WASHINGTON — Fresh from a gruelling appearance before Congress, Toyota’s chief executive met with U.S. Transportation Secretary Ray LaHood on Thursday and pledged “to advance safety to the next level.”
Akio Toyoda then headed to Georgetown, Ky., to visit Toyota’s largest North American manufacturing plant, which churns out the popular Camry.
The world’s biggest automaker is facing legal and public relations problems on several fronts: a criminal investigation by federal prosecutors in New York; a probe by the Securities and Exchange Commission; and anger by U.S. dealerships in line to repair potentially millions of recalled vehicles.
Toyota is also offering customers new reimbursements for rental cars and other expenses.
Company lawyers are bracing for large numbers of death and injury lawsuits. The Senate commerce, science and transportation committee plans a hearing Tuesday.
Transportation officials said Toyoda’s meeting with LaHood focused on the importance of safety and consumer protection.
Toyoda “promised to take the initiative to advance safety to the next level,” according to a Toyota statement.
Back-to-back congressional hearings this week failed to clear up Toyota’s slow actions in dealing with the defects and provide guarantees that the problems that led to sudden, unintended accelerations will be fixed.
At the hearings, Toyoda repeated the company’s insistence that there was no link between the problems involving unintended acceleration and the cars’ electronic systems.
Many drivers filing complaints with Toyota and the U.S. government say their acceleration problems had nothing to do with floor mat interference or sticky gas pedals — the culprits the company is pointing to. Outside experts have suggested electronic problems.
House legislators tore into Toyoda, the grandson of the company’s founder.
“I am embarrassed for you, sir,” Representative John Mica (R-Fla.) said as he brandished an internal Toyota document showing the automaker estimated it saved $100 million by avoiding a broad recall over unintended acceleration in 2007.
The U.S. National Highway Traffic Safety Administration is seeking records on Toyota’s recalls and is conducting its own review on whether electronics were behind the vehicle defects. NHTSA also continues to look into steering complaints from drivers of the popular Corolla model.
Toyota has recalled 8.5 million vehicles worldwide, including some 270,000 in Canada as well as the more than six million in the United States.
Toyota Canada has recalled vehicles to fix the sticky accelerator problem, but has also issued a string of voluntary fixes over the last month in an attempt to boost consumer confidence and show it’s doing everything it can to ensure its vehicles are safe.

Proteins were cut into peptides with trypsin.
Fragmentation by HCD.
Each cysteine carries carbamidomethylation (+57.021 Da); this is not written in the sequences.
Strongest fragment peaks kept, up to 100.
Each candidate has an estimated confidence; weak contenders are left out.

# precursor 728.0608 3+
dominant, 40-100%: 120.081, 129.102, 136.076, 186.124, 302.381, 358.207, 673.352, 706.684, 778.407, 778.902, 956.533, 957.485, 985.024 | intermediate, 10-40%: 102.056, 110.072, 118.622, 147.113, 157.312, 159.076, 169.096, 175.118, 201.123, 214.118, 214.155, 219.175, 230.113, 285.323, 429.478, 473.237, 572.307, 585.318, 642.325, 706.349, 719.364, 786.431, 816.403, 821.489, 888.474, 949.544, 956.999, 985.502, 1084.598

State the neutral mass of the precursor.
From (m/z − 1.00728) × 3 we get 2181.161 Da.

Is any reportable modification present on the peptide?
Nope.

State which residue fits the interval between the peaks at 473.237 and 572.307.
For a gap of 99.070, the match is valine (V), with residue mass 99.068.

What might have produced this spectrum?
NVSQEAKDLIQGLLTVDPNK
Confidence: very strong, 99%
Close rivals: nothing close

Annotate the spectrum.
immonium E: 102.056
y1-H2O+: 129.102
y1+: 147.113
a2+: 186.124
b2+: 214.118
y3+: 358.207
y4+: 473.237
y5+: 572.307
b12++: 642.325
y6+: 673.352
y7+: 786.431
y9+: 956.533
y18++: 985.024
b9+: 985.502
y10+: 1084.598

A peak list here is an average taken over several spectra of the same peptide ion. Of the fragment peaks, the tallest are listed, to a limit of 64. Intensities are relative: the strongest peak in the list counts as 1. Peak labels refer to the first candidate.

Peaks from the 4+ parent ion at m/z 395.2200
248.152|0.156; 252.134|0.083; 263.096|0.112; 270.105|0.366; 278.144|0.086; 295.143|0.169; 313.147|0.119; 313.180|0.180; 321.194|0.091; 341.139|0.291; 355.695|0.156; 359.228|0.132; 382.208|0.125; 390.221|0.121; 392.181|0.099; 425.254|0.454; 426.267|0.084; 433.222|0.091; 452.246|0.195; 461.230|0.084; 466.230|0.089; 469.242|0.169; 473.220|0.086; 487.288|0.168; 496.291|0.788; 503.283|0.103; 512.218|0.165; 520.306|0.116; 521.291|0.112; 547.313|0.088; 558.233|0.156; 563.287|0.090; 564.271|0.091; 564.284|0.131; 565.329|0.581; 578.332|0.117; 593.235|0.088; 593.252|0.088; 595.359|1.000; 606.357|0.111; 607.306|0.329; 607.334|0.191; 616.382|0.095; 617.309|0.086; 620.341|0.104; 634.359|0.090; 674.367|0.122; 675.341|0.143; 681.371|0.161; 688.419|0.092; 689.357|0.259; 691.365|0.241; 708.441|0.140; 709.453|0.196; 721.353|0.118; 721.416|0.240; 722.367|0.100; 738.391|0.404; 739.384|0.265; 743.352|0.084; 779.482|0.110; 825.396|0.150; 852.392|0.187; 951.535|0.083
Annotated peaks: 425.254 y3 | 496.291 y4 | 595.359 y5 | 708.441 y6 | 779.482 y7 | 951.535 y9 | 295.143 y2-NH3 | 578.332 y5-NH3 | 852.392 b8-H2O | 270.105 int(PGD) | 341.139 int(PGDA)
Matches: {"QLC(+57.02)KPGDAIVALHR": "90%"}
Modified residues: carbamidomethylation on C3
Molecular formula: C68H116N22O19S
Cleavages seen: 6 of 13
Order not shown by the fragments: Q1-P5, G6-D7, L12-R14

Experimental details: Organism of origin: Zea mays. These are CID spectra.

Earlier this week, it said it offering to install new brake override software on more of its vehicles, including its 2005-10 Tacoma trucks, the 2009-10 Venza crossover and the 2008-10 Sequoia sport utility vehicle. Toyota is already installing the software on the 2007-10 Camry, the 2005-10 Avalon and several models of Lexus.
The system software — which automatically reduces the engine’s power when the brake and accelerator pedals are depressed at the same time “under certain driving conditions” — will be included on most new Toyota and Lexus models sold in Canada by the end of this year.
Transport Canada said it has received 25 complaints relating to the reports of inconsistent brake feel in Prius models and 33 relating to the models that were involved in the pedal recall since 2005. Of the latter, two relate to fatalities but the government department has not confirmed whether the deaths were caused by the sticky pedal or another unrelated issue.
The sticky pedal problem is the subject of two class-action lawsuits in Canada.
Toyota has two assembly plants in southern Ontario that employ some 6,500 people. Toyota Canada builds the Corolla, the Matrix and the Lexus RX350 in Cambridge and the RAV4 sport utility vehicle in Woodstock.
In Japan, Toyoda’s testimony in Washington was lauded. A crisis management expert at Kyodo Public Relations Co., Ryoichi Shinozaki, said Toyoda performed fine by Japanese standards. But Shinozaki said the company’s problems were deepening.
“The hearing is over, but the crisis is only getting more serious,” he said.
It may be a while before car buyers are convinced that Toyota really makes safe cars.
Toyota’s January sales fell 16 per cent even as most other automakers rebounded from last year’s dismal results. Analyst Koji Endo of Advanced Research Japan in Tokyo said he expected February sales, due out next week, to be down 30 to 40 per cent. Toyota’s sales woes well could continue beyond that.
“It will take some time to feel the full effect of this,” he said.